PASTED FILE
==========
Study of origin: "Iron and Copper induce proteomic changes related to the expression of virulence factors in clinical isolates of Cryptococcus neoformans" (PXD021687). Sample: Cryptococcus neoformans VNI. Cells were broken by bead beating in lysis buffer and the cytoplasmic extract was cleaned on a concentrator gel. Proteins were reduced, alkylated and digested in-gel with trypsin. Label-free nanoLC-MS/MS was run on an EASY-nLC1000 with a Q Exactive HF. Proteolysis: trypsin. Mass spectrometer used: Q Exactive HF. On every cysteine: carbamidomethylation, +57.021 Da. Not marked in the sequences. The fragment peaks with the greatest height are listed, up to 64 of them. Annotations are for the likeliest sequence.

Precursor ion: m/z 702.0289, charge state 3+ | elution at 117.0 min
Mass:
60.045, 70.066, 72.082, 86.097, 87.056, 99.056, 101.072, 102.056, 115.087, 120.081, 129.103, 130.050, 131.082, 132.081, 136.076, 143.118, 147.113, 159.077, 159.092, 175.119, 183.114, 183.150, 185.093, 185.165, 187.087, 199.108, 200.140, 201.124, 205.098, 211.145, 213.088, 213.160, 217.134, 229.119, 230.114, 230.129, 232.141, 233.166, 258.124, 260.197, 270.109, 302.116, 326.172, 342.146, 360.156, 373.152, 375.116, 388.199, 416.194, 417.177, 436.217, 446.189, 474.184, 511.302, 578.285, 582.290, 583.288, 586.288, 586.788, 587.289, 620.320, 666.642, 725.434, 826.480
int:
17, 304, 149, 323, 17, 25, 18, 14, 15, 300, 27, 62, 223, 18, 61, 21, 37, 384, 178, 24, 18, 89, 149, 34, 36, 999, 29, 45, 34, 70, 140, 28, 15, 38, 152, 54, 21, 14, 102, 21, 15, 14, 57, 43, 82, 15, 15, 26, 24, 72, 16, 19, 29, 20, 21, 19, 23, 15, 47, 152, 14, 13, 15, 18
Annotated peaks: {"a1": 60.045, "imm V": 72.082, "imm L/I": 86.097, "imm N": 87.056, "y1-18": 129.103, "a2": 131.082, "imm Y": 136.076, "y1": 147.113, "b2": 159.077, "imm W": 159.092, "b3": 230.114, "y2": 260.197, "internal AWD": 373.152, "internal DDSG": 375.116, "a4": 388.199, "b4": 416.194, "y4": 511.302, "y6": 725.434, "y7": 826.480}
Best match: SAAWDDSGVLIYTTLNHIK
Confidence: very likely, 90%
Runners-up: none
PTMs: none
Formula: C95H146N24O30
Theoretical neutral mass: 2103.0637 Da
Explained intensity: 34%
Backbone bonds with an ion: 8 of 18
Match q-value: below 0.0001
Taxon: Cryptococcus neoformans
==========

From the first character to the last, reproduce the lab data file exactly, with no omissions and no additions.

Study of origin: "Iron and Copper induce proteomic changes related to the expression of virulence factors in clinical isolates of Cryptococcus neoformans" (PXD021687). Sample: Cryptococcus neoformans VNI. Cells were broken by bead beating in lysis buffer and the cytoplasmic extract was cleaned on a concentrator gel. Proteins were reduced, alkylated and digested in-gel with trypsin. Label-free nanoLC-MS/MS was run on an EASY-nLC1000 with a Q Exactive HF. Proteolysis: trypsin. Mass spectrometer used: Q Exactive HF. On every cysteine: carbamidomethylation, +57.021 Da. Not marked in the sequences. The fragment peaks with the greatest height are listed, up to 64 of them. Annotations are for the likeliest sequence.

Precursor ion: m/z 702.0289, charge state 3+ | elution at 117.0 min
Mass:
60.045, 70.066, 72.082, 86.097, 87.056, 99.056, 101.072, 102.056, 115.087, 120.081, 129.103, 130.050, 131.082, 132.081, 136.076, 143.118, 147.113, 159.077, 159.092, 175.119, 183.114, 183.150, 185.093, 185.165, 187.087, 199.108, 200.140, 201.124, 205.098, 211.145, 213.088, 213.160, 217.134, 229.119, 230.114, 230.129, 232.141, 233.166, 258.124, 260.197, 270.109, 302.116, 326.172, 342.146, 360.156, 373.152, 375.116, 388.199, 416.194, 417.177, 436.217, 446.189, 474.184, 511.302, 578.285, 582.290, 583.288, 586.288, 586.788, 587.289, 620.320, 666.642, 725.434, 826.480
int:
17, 304, 149, 323, 17, 25, 18, 14, 15, 300, 27, 62, 223, 18, 61, 21, 37, 384, 178, 24, 18, 89, 149, 34, 36, 999, 29, 45, 34, 70, 140, 28, 15, 38, 152, 54, 21, 14, 102, 21, 15, 14, 57, 43, 82, 15, 15, 26, 24, 72, 16, 19, 29, 20, 21, 19, 23, 15, 47, 152, 14, 13, 15, 18
Annotated peaks: {"a1": 60.045, "imm V": 72.082, "imm L/I": 86.097, "imm N": 87.056, "y1-18": 129.103, "a2": 131.082, "imm Y": 136.076, "y1": 147.113, "b2": 159.077, "imm W": 159.092, "b3": 230.114, "y2": 260.197, "internal AWD": 373.152, "internal DDSG": 375.116, "a4": 388.199, "b4": 416.194, "y4": 511.302, "y6": 725.434, "y7": 826.480}
Best match: SAAWDDSGVLIYTTLNHIK
Confidence: very likely, 90%
Runners-up: none
PTMs: none
Formula: C95H146N24O30
Theoretical neutral mass: 2103.0637 Da
Explained intensity: 34%
Backbone bonds with an ion: 8 of 18
Match q-value: below 0.0001
Taxon: Cryptococcus neoformans